This is awesome! I have been having major dilemmas over the food packing situation. I have spent lots of time looking up different lunch packing solutions, and was about to purchase a laptop lunch system, but am hesitant about buying plastic. We go on so many outings, it would be nice to just have a system where I can throw everything into a small insulated sack that will fit into the “diaper bag.” I like the idea of stainless steel over plastic any day…

  2. Claire Clark says

    Most uk school do not allow children to take nuts (due to allergies) which is a major pain for veggie lunches. Its a great list that I will use for myself. Thanks

  3. Trish says

    Just discovered your excellent site via Traci Danielson Mitchell – a nutritionist I know – thanks so much for these excellent ideas for packing lunches! I would add there is an excellent system called the Planet Box that is wonderful!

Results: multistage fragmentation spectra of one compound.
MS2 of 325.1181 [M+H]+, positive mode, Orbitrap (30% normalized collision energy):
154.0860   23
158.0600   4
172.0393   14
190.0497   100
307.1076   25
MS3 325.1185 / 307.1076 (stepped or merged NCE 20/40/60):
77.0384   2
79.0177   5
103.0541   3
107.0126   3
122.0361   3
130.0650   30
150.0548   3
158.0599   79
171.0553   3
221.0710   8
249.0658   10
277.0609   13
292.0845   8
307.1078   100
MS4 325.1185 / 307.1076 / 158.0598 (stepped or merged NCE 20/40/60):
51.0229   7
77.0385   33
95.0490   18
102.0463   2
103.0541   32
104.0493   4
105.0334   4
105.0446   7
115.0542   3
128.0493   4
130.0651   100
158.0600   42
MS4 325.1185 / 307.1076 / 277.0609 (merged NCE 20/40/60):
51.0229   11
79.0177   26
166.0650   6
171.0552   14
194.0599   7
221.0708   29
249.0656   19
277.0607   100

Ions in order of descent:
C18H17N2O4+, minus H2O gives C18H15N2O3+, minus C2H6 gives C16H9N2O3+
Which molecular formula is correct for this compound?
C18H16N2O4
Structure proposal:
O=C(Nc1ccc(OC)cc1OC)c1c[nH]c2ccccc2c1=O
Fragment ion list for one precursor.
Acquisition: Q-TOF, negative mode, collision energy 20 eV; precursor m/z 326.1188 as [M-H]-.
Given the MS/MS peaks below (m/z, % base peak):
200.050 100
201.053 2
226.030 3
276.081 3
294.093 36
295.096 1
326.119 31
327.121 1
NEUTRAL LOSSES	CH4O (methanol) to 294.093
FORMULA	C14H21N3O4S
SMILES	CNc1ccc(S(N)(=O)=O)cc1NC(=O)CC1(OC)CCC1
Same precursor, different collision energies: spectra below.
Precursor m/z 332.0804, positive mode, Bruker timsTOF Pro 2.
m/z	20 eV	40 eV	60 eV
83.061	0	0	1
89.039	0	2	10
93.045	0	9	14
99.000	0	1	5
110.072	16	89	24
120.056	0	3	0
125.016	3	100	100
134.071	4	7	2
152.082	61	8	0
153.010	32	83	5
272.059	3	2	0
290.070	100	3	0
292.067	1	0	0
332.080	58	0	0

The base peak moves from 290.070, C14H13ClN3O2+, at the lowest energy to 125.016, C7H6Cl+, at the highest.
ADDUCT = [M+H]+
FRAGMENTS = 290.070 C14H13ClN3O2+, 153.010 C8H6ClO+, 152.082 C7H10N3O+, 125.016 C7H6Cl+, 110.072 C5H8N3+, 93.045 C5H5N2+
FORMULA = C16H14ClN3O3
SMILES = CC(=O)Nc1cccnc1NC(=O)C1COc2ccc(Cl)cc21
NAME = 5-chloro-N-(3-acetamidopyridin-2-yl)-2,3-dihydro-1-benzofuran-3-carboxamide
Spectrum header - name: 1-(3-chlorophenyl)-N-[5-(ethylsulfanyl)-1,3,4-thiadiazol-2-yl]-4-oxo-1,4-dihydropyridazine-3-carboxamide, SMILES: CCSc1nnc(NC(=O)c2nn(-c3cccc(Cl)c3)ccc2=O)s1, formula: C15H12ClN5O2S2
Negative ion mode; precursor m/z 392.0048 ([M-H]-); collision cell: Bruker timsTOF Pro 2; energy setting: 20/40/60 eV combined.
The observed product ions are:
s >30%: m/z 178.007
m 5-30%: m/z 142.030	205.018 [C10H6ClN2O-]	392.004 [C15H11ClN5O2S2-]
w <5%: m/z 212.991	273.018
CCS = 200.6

4. Angela says

    Is there any need to worry about bacteria growth/food poisoning with meats/cheeses in a lunchbox that is not refrigerated?

  5. says

    re the squatty potty – when in India, I always found the squat type loos very easy to use. Felt like a very natural way to go to the loo. It was just the smell and expectation to wipe with your left hand that I could have done without.

  6. Cher says

    These are great ideas! Thanks! I also found a great stainless steel lunchbox system called Planet Box that will help me incorporate these ideas. Yea! a way to simplify!

  7. says

    Em, I love this cuz its all still kid’s food. We are in almond butter honey sprouted bread fall back this first week of school! They need predictables when everything else is new.

    • says

      Hi Karlene, thanks for the question. I have updated the link above to redirect to my grain-free pumpkin bread and you can easily follow the instructions for a wheat flour version from the photo and/or use zucchini or banana instead of pumpkin.

  8. Jennifer L. says

    Great ideas!